Once upon a time, Derek Bok was a scholar of the labor movement, co-authoring a massive, landmark study of the role of labor unions and workplace democracy in fostering a more just, equitable–and productive–America. A few years later, he had to be restrained by the study’s co-author, John Dunlop, from his campaign to bust the mostly-female Harvard clerical union.
Somewhere along the way, Bok converted to quality management, probably during the years that Clinton-Gore made it respectable by pushing it into government. (You remember, the “good economy” that had great metrics but was lousy to live in? The race to the bottom of awful jobs and petty tyranny by management chronicled by Ehrenreich in Nickel and Dimed?)
As I’ve previously written in this space, and discuss in some detail in How the University Works, quality management invokes the strategies of kulturkampf: creating a strong, corporate culture with the explicit aim of stamping out traditional faculty beliefs, values, and practices; manufacturing consent to the mission; inducing compliance. As Bok rather nakedly put it earlier this week, administrators should “establish a cult of continuous improvement.”
On the factory floor, “continuous improvement” of productivity is clearly understood; it’s speed-up. The goal is standardization of movement to better harmonize with the needs of the machine, to move faster, and therefore cheaper.
The “cult” part is to make you overlook the pain, or to feel that the pain is for a higher purpose (“go team!”), just like you overlook the pain when you’re sitting in cold bleachers at a football game, kneeling in church, or being laughed at while proselytizing.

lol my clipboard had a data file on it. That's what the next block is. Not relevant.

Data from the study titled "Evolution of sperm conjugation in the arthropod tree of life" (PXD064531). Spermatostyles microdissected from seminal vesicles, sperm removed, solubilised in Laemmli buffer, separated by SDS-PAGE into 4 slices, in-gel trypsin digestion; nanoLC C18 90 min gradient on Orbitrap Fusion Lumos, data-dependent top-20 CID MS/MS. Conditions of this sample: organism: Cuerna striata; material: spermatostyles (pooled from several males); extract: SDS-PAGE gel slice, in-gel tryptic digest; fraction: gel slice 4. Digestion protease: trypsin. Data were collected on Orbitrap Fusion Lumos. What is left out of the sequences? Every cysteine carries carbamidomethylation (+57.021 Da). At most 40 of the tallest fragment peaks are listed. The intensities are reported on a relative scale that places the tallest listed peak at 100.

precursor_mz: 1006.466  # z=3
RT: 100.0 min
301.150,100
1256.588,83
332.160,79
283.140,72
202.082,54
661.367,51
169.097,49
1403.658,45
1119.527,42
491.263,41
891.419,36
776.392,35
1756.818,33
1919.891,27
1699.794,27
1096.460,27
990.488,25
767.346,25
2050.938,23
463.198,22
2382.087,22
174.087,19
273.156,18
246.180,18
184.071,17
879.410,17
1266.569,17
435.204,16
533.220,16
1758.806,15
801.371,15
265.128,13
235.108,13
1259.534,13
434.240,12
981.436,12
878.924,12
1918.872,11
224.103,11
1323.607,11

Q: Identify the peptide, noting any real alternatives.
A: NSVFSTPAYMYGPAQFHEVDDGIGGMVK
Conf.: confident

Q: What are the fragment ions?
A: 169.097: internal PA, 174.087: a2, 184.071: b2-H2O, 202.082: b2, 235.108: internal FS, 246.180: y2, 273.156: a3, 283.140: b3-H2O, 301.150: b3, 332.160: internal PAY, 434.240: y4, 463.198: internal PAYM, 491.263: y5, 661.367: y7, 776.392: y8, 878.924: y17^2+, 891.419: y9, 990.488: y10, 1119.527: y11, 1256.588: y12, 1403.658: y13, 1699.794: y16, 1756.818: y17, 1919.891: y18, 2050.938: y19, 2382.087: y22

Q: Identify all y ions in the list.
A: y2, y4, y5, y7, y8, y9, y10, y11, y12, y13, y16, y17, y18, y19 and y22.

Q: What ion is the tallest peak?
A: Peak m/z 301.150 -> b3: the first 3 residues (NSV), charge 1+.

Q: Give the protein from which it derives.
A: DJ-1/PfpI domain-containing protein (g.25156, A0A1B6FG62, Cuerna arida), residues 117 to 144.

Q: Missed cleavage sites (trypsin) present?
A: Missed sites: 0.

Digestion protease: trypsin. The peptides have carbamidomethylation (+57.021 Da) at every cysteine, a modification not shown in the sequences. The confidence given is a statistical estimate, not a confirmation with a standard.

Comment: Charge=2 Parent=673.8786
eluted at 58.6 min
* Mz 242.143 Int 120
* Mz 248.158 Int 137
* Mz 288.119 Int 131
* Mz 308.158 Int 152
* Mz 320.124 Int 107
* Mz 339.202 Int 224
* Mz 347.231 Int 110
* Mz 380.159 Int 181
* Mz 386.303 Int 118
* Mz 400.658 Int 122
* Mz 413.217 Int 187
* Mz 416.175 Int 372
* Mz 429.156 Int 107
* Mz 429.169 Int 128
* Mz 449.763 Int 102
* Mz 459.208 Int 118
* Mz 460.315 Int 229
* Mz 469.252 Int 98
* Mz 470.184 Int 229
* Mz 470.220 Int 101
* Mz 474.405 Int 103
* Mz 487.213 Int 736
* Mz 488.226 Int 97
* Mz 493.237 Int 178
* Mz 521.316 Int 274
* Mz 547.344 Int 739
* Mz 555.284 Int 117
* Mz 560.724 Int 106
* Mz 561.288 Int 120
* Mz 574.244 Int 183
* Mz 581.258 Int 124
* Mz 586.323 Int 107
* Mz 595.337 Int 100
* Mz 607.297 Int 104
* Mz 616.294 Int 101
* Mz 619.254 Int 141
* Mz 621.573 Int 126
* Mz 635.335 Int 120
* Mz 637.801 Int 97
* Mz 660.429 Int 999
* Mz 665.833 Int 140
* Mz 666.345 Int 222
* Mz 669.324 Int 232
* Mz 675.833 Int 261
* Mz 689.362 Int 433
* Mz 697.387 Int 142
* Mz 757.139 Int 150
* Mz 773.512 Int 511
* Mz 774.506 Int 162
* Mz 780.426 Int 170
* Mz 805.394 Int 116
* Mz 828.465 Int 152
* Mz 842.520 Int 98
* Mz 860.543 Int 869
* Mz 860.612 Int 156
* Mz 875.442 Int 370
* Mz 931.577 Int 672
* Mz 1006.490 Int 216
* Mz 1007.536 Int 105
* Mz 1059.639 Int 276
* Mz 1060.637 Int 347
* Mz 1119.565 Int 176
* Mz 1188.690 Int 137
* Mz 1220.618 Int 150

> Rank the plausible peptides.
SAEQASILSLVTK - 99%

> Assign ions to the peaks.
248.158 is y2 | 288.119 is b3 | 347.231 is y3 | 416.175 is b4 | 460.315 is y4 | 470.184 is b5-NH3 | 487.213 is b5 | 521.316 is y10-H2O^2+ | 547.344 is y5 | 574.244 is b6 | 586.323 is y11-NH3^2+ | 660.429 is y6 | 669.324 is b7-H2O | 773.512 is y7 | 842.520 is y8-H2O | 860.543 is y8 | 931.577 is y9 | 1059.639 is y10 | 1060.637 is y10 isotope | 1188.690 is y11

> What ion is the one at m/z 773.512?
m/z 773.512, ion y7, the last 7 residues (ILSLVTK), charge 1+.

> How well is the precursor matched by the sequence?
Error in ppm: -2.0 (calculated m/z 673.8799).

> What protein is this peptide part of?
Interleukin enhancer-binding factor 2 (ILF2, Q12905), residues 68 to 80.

The cult part is to extract extra effort, “voluntarily” given — you know, the way that women and young people just “naturally” enjoy serving! The cult takes so many forms: “You care about your customers/patients/students;” “You’re a professional;” “You love what you do!” “You’re not really working!” So come early and stay late; don’t punch the clock, don’t ask for extra pay. Accept an increased workload when the year turns out (surprise!), just like every other year for 30 years in a row, to be one of “fiscal crisis” and “belt-tightening” — pay no attention to the beautiful new business school, to the gleaming gyms, and the platoons of BMWs in the parking lot!
The reason business administration has turned to a cultural strategy is in part because in many industries technological innovation/technological improvements in productivity have maxed: where to get additional productivity except by increasing the willingness of the worker to give it away? When the “cult” strategy isn’t enough, the law steps in: “You’re not a worker — you’re a student!” “You’re not a worker — you’re an independent contractor!” “You’re not a worker — you’re a supervisor!” “You’re not a real worker — you’re just part-time!” Or the administrator breaks the little bit of law that’s left: “Punch out but stay until you’re done!” “Documentation? Dunno, that’s our subcontractor’s responsibility!”